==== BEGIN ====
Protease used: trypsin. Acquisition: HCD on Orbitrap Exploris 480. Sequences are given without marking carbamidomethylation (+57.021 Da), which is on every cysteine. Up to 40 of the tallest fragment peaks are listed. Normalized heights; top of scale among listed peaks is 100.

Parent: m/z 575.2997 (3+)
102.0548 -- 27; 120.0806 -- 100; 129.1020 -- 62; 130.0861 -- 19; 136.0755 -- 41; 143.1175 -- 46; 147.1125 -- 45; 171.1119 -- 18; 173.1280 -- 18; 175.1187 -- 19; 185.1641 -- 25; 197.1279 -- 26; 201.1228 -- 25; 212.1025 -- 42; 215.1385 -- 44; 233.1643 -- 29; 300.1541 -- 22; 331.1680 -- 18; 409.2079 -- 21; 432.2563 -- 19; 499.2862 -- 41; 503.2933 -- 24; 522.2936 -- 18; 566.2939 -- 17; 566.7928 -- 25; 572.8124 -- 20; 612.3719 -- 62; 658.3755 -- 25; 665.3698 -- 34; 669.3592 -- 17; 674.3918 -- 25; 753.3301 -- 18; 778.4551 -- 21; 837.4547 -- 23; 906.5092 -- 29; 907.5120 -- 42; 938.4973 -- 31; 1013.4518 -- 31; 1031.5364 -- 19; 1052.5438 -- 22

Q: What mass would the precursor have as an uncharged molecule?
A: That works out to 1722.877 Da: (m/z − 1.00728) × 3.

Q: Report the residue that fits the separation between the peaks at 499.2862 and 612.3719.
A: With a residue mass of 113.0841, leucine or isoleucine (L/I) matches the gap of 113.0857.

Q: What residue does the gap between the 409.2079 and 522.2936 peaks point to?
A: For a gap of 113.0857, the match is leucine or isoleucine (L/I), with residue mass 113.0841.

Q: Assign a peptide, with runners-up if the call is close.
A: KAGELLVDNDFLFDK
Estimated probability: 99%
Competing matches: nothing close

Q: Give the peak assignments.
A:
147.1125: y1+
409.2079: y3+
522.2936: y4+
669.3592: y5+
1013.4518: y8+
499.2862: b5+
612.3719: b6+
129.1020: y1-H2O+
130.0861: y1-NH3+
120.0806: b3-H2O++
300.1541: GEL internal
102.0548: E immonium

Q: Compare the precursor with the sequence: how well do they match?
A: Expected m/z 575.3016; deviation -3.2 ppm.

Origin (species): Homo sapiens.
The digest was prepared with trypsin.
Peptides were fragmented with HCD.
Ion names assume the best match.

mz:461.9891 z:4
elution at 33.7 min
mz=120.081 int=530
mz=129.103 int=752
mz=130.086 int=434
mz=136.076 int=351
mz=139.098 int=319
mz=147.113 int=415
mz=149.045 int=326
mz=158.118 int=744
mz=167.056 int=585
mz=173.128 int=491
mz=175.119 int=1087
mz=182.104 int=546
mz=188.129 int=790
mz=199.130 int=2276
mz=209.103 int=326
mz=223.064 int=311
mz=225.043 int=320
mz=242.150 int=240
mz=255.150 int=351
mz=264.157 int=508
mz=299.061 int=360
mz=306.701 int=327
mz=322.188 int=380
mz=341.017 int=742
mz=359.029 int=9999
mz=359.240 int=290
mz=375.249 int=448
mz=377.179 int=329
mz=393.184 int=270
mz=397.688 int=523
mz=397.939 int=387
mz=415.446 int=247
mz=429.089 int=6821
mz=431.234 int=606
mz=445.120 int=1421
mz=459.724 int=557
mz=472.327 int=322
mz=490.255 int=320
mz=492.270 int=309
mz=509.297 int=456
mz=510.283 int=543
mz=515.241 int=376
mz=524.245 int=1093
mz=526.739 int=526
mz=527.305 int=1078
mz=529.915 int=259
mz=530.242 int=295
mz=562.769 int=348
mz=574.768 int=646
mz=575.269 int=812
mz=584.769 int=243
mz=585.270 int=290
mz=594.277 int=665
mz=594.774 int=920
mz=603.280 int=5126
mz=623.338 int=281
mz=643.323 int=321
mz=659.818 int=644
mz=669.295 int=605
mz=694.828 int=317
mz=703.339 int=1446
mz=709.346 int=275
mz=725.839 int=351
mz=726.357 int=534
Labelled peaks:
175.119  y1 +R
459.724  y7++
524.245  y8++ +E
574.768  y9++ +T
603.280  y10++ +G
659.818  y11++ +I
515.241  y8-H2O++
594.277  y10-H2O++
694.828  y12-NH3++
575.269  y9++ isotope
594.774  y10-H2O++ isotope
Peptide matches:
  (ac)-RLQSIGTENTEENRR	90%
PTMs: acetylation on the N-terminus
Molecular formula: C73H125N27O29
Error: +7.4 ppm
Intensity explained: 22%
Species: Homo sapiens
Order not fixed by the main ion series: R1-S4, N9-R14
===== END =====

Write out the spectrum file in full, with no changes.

Protease used: trypsin. Acquisition: HCD on Orbitrap Exploris 480. Sequences are given without marking carbamidomethylation (+57.021 Da), which is on every cysteine. Up to 40 of the tallest fragment peaks are listed. Normalized heights; top of scale among listed peaks is 100.

Parent: m/z 575.2997 (3+)
102.0548 -- 27; 120.0806 -- 100; 129.1020 -- 62; 130.0861 -- 19; 136.0755 -- 41; 143.1175 -- 46; 147.1125 -- 45; 171.1119 -- 18; 173.1280 -- 18; 175.1187 -- 19; 185.1641 -- 25; 197.1279 -- 26; 201.1228 -- 25; 212.1025 -- 42; 215.1385 -- 44; 233.1643 -- 29; 300.1541 -- 22; 331.1680 -- 18; 409.2079 -- 21; 432.2563 -- 19; 499.2862 -- 41; 503.2933 -- 24; 522.2936 -- 18; 566.2939 -- 17; 566.7928 -- 25; 572.8124 -- 20; 612.3719 -- 62; 658.3755 -- 25; 665.3698 -- 34; 669.3592 -- 17; 674.3918 -- 25; 753.3301 -- 18; 778.4551 -- 21; 837.4547 -- 23; 906.5092 -- 29; 907.5120 -- 42; 938.4973 -- 31; 1013.4518 -- 31; 1031.5364 -- 19; 1052.5438 -- 22

Q: What mass would the precursor have as an uncharged molecule?
A: That works out to 1722.877 Da: (m/z − 1.00728) × 3.

Q: Report the residue that fits the separation between the peaks at 499.2862 and 612.3719.
A: With a residue mass of 113.0841, leucine or isoleucine (L/I) matches the gap of 113.0857.

Q: What residue does the gap between the 409.2079 and 522.2936 peaks point to?
A: For a gap of 113.0857, the match is leucine or isoleucine (L/I), with residue mass 113.0841.

Q: Assign a peptide, with runners-up if the call is close.
A: KAGELLVDNDFLFDK
Estimated probability: 99%
Competing matches: nothing close

Q: Give the peak assignments.
A:
147.1125: y1+
409.2079: y3+
522.2936: y4+
669.3592: y5+
1013.4518: y8+
499.2862: b5+
612.3719: b6+
129.1020: y1-H2O+
130.0861: y1-NH3+
120.0806: b3-H2O++
300.1541: GEL internal
102.0548: E immonium

Q: Compare the precursor with the sequence: how well do they match?
A: Expected m/z 575.3016; deviation -3.2 ppm.

Origin (species): Homo sapiens.
The digest was prepared with trypsin.
Peptides were fragmented with HCD.
Ion names assume the best match.

mz:461.9891 z:4
elution at 33.7 min
mz=120.081 int=530
mz=129.103 int=752
mz=130.086 int=434
mz=136.076 int=351
mz=139.098 int=319
mz=147.113 int=415
mz=149.045 int=326
mz=158.118 int=744
mz=167.056 int=585
mz=173.128 int=491
mz=175.119 int=1087
mz=182.104 int=546
mz=188.129 int=790
mz=199.130 int=2276
mz=209.103 int=326
mz=223.064 int=311
mz=225.043 int=320
mz=242.150 int=240
mz=255.150 int=351
mz=264.157 int=508
mz=299.061 int=360
mz=306.701 int=327
mz=322.188 int=380
mz=341.017 int=742
mz=359.029 int=9999
mz=359.240 int=290
mz=375.249 int=448
mz=377.179 int=329
mz=393.184 int=270
mz=397.688 int=523
mz=397.939 int=387
mz=415.446 int=247
mz=429.089 int=6821
mz=431.234 int=606
mz=445.120 int=1421
mz=459.724 int=557
mz=472.327 int=322
mz=490.255 int=320
mz=492.270 int=309
mz=509.297 int=456
mz=510.283 int=543
mz=515.241 int=376
mz=524.245 int=1093
mz=526.739 int=526
mz=527.305 int=1078
mz=529.915 int=259
mz=530.242 int=295
mz=562.769 int=348
mz=574.768 int=646
mz=575.269 int=812
mz=584.769 int=243
mz=585.270 int=290
mz=594.277 int=665
mz=594.774 int=920
mz=603.280 int=5126
mz=623.338 int=281
mz=643.323 int=321
mz=659.818 int=644
mz=669.295 int=605
mz=694.828 int=317
mz=703.339 int=1446
mz=709.346 int=275
mz=725.839 int=351
mz=726.357 int=534
Labelled peaks:
175.119  y1 +R
459.724  y7++
524.245  y8++ +E
574.768  y9++ +T
603.280  y10++ +G
659.818  y11++ +I
515.241  y8-H2O++
594.277  y10-H2O++
694.828  y12-NH3++
575.269  y9++ isotope
594.774  y10-H2O++ isotope
Peptide matches:
  (ac)-RLQSIGTENTEENRR	90%
PTMs: acetylation on the N-terminus
Molecular formula: C73H125N27O29
Error: +7.4 ppm
Intensity explained: 22%
Species: Homo sapiens
Order not fixed by the main ion series: R1-S4, N9-R14